- Paris Flash
- Real Estate
Soil erosion is one of the most pressing environmental problems facing the U.S. Today. Nearly 6 billion tons of soil wash or blow away each year. Soil erosion cost between $6 and $16 billion a year. Soil erosion is the deterioration of soil by the physical movement of soil particles from a given site. Wind, water, ice, animals, and the use of tools by man are usually the main causes of soil erosion.
Topsoil contains most of the soil’s nutrients, organic matter, and pesticides. Soil erosion causes the substances to move also. What is left behind is soil with poorer structure, lower water-holding capacity, different pH values, low nutrient levels, and lower resistance to drought. Therefore, fertilizers and organic matter must be added in an attempt restore the soil to its original composition.
Much of the eroded soil is deposited in low lying areas or eventually enters drainage ditches, streams, lakes ponds, or rivers. Soil that enters watercourse reduces water quality, reduces the efficiency of drainage systems and the storage capacity of lakes. This sediment often requires being manual removed. Sediment is considered to be a major pollutant and can inhibit fish spawn and block sunlight that is crucial in plant life.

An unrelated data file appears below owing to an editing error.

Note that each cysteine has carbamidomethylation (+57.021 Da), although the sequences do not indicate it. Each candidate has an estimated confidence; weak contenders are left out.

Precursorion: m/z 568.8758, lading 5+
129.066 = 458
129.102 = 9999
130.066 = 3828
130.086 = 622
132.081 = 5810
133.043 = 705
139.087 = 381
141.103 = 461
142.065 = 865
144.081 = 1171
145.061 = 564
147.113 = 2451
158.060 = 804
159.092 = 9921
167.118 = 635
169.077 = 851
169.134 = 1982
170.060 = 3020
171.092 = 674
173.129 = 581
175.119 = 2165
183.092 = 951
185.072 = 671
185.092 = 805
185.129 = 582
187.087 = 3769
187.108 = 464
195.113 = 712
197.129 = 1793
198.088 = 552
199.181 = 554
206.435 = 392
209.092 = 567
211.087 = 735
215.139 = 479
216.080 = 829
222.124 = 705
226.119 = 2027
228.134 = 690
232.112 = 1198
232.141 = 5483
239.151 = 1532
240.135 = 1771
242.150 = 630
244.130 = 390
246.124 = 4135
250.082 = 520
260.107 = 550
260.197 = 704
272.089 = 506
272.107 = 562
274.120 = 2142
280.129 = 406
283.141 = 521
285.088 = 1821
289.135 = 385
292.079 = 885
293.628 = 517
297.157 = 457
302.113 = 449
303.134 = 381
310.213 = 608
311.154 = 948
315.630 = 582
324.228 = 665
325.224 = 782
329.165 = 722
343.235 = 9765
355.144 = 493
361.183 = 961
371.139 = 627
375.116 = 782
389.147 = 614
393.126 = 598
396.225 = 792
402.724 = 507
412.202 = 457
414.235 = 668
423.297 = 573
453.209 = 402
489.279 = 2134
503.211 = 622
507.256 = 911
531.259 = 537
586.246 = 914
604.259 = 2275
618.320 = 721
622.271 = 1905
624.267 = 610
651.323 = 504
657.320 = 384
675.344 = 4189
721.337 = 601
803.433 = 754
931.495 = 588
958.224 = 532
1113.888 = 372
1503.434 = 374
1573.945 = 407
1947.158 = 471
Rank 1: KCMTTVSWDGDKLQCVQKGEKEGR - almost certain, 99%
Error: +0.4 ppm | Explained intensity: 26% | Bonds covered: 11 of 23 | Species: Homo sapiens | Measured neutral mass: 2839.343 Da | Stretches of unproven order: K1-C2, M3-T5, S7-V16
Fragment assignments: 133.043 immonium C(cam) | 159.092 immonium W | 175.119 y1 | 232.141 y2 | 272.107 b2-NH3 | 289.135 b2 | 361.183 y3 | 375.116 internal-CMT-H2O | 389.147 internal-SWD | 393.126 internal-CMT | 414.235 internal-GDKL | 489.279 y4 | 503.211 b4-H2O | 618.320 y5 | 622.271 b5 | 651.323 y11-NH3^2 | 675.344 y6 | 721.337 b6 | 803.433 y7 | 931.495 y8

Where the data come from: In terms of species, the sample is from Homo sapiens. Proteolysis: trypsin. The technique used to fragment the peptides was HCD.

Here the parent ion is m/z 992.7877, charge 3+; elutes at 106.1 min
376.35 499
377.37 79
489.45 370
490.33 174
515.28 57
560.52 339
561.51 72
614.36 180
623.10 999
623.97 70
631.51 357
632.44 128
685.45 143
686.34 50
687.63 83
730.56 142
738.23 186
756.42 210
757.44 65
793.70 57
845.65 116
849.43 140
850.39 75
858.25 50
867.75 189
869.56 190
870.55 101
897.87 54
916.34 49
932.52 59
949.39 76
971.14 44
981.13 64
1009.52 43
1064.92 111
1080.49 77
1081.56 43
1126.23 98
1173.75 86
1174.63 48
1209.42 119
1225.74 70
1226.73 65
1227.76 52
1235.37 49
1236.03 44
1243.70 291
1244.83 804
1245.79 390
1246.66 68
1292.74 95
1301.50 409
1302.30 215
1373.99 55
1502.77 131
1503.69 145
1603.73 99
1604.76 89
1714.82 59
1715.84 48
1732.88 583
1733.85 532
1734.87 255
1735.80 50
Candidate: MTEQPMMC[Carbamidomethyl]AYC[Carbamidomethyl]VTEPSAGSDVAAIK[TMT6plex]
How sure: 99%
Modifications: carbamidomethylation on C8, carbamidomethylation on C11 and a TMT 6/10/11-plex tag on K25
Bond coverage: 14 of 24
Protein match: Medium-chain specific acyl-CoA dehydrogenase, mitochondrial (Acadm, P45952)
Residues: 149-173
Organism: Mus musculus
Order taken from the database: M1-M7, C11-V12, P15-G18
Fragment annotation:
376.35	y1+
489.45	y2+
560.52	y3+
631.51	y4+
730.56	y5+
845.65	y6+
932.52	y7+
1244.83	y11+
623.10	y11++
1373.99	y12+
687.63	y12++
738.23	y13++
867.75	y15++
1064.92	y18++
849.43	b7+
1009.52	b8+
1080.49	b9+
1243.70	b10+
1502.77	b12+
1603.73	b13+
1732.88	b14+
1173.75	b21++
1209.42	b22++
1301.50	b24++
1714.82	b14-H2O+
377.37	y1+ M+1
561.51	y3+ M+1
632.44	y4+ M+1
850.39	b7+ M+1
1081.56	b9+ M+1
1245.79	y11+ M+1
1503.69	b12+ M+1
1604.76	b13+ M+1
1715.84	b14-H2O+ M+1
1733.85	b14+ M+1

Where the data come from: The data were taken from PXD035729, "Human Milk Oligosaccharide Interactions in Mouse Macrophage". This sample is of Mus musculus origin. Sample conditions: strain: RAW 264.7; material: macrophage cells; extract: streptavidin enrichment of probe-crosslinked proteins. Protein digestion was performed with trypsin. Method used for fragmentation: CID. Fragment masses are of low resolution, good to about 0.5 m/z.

The four most common soil erosion prevention methods are vegetation, geotextiles, mulch, and retaining walls. Turfgrass is the most cost-effective method for controlling erosion. Grass binds the soil more effectively than any other plant. The reason is that each grass plant has an extensive root system. Healthy turf areas absorb rainfall 6 times more effectively than a wheat field and 4 times better than a hay field. A thick healthy lawn reduces runoff almost to zero. Sod is one way to achieve this but up and coming by popular demand is Hydroseeding.
Hydroseeding is a mixture of fertilize, mulch, seed, and a binding agent called tackifier. It is applied by a machine and is 1/3rd of the price of sod. By applying a layer of mulch to the soil top allows the soil to slowly soak up water, it protects against rain impact, and holds the seed in place so it is not washed away. Mulch also provides protection of seeds from heat and birds during the germination process, and added organic components to enrich the soil after the lawn is established.
by Kent Davis, eParis Extra Columnist
Turf Workz Hydroseeding